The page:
The tornado story I won’t ever forget

In a decade and a half of broadcasting, there are only a handful of people whose words stick in my head year after year. Bonitta Hammett is one of those people and I won’t ever forget her story.

While working for KLTV in Tyler, Texas in 2002, my colleague Morgan Palmer and I made a two-day trek to Central Texas to document the fifth anniversary of the Jarrell, Texas F-5 Tornado. We got to the town of 1,000 and stopped at a diner along the frontage road on I-35. Our News Director at the time often found news stories by overhearing what the “old timers” were talking about at the local diners. Feeling like outsiders, we went in and started asking folks for their memories. Everyone was so friendly to offer their story. After listening for a while, it became clear that the people there didn’t see us as outsiders at all. Someone said “You need to talk to the Hammett family.” Being such a small town, it was easy to get their phone number. We gave it a call and scheduled an interview for the afternoon. In the hours before the interview, Morgan and I walked down to the spot where whole houses were taken down to their slabs. It was really hard to understand. Even to this day, if I didn’t walk those streets, I wouldn’t get it. The Asphalt street in one neighborhood was ripped up by the tornado, leaving only a dirt path. We found the memorial and playground, erected on the site of where the tornado did the most damage. I remember spinning 360°, looking for some sort of debris leftover after five years. Sure enough, on the edge of a field, I spotted an engine stuck in a tree.

While I was in charge of telling the weather story behind Jarrell, Morgan focused on the people involved. Bonitta was a child when we sat down with her in 2002 but she spoke as if she was an adult and the tornado happened yesterday. Her house was flattened during the tornado while she and her mom took refuge in the bathtub. After it ended, the bathroom door wouldn’t open so they had to escape through the window. On the other side of the bathroom door was nothing. The car in their garage was never found and only pieces of the engine block were recovered weeks later.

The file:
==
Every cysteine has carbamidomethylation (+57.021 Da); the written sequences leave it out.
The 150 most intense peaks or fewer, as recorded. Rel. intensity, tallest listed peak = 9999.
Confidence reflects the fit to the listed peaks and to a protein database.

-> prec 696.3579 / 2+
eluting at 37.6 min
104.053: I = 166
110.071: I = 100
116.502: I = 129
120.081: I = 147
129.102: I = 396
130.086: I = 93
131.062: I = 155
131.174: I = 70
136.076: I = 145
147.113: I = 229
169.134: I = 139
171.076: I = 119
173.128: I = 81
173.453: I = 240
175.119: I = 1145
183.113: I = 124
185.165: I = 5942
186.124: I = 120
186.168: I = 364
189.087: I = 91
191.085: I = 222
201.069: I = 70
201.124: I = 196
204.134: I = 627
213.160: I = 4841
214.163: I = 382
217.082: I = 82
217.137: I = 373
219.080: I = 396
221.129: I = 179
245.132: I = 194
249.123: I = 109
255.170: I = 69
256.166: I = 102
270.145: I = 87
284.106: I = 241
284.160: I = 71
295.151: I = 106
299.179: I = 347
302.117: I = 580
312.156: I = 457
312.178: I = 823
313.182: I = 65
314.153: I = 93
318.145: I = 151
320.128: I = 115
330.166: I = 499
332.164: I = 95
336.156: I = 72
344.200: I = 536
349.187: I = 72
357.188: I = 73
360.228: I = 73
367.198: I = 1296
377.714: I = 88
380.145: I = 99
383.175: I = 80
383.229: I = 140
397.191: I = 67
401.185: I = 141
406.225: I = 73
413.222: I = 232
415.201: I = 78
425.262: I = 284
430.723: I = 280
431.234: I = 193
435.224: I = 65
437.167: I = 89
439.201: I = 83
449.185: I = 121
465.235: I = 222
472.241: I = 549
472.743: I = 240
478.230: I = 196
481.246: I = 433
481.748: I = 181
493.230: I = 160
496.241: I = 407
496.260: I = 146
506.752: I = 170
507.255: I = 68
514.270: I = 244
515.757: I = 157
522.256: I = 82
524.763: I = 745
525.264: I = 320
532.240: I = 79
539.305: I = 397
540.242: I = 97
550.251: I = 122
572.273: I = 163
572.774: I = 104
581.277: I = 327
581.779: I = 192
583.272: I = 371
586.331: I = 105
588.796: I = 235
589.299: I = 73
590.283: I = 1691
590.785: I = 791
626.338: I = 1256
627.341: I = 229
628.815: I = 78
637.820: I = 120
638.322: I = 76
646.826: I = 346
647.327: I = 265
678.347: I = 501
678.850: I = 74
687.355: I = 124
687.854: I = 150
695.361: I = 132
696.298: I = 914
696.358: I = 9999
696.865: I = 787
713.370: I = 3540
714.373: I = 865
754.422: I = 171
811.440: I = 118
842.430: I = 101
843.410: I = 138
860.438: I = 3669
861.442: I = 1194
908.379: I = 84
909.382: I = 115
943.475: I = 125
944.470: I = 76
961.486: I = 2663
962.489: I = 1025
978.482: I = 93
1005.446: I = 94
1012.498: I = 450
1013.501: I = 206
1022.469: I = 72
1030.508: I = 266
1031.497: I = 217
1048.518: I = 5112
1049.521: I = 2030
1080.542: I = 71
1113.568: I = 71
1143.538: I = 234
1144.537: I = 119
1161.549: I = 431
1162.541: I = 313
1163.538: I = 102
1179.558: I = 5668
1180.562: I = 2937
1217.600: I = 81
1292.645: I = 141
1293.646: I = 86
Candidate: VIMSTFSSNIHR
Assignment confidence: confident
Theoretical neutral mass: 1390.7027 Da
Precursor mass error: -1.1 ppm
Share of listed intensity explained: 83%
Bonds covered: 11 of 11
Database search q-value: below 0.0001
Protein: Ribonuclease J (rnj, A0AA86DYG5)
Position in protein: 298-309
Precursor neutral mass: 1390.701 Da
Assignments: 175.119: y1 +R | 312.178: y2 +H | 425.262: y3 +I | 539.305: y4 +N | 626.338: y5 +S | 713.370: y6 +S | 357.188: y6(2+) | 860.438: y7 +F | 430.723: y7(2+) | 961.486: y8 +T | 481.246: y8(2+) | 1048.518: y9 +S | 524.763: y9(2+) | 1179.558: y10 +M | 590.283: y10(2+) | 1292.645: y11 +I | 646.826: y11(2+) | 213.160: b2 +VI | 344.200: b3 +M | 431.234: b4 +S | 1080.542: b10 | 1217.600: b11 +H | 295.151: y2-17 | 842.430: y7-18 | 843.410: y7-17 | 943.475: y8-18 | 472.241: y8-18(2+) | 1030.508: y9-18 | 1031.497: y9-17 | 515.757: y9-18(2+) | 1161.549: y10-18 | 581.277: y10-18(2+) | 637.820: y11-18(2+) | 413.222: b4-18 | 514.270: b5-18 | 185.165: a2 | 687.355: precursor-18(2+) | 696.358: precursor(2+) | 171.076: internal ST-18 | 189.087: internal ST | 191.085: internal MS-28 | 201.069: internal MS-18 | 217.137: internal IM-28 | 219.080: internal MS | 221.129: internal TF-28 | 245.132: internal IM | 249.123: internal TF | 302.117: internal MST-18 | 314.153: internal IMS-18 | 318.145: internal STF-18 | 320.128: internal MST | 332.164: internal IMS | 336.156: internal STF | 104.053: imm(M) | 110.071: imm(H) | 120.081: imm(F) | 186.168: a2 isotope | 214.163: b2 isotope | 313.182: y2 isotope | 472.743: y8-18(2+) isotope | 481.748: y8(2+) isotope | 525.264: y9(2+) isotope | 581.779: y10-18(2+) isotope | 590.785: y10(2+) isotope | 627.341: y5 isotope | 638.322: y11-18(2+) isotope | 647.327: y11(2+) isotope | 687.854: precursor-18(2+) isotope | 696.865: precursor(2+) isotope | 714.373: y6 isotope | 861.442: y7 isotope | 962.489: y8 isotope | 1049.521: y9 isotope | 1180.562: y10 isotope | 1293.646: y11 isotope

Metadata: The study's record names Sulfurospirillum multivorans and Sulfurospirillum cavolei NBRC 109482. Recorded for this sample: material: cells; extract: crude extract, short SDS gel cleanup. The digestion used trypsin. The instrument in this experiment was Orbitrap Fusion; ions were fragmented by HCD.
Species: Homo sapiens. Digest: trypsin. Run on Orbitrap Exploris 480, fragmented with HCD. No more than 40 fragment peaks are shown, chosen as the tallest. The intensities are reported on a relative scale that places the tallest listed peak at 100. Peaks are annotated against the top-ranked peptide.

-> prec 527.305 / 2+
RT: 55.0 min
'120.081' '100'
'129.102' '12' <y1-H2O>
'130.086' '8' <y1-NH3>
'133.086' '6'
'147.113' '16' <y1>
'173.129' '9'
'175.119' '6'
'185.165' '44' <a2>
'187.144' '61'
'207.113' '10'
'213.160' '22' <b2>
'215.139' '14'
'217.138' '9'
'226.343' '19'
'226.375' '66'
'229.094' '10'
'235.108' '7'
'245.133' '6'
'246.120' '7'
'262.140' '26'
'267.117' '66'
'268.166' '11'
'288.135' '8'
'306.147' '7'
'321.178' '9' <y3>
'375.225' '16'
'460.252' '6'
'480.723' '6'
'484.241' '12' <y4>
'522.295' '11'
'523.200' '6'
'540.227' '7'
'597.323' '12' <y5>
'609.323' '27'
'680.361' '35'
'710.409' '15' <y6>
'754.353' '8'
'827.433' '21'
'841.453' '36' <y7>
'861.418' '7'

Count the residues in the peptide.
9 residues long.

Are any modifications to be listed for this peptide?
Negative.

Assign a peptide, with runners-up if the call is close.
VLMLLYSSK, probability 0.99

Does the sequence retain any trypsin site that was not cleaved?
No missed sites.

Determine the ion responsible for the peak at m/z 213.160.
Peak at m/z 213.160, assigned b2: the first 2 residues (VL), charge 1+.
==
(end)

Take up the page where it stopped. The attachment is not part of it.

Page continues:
Yesterday was the 17th anniversary of the tornado that killed more than two dozen people in this very small town. The tornado formed to the northeast and moved to the southwest…completely opposite of the direction of most tornadoes. One of the folks in the diner told me that when some people at the factory caught a glimpse of the funnel, they went to see if the tornado had hit their homes. Little did they know the tornado was moving into town, and not moving away. Those people ended up directly in the path and died.

I wonder what Bonitta Hammett’s life is like today. For being such an adult back then, I’m optimistic she turned out alright. It’s odd to think that she’s in her 20s now, especially since she doesn’t age in my memory.

-Eric Sorensen


Posted under tornado

This post was written by qni_it on May 28, 2014

2 Comments so far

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  2. uk essays June 11, 2019 12:48 AM

    One of the people in the coffee shop disclosed to me that when a few people at the processing plant got a look at the channel, they went to check whether the tornado had hit their homes.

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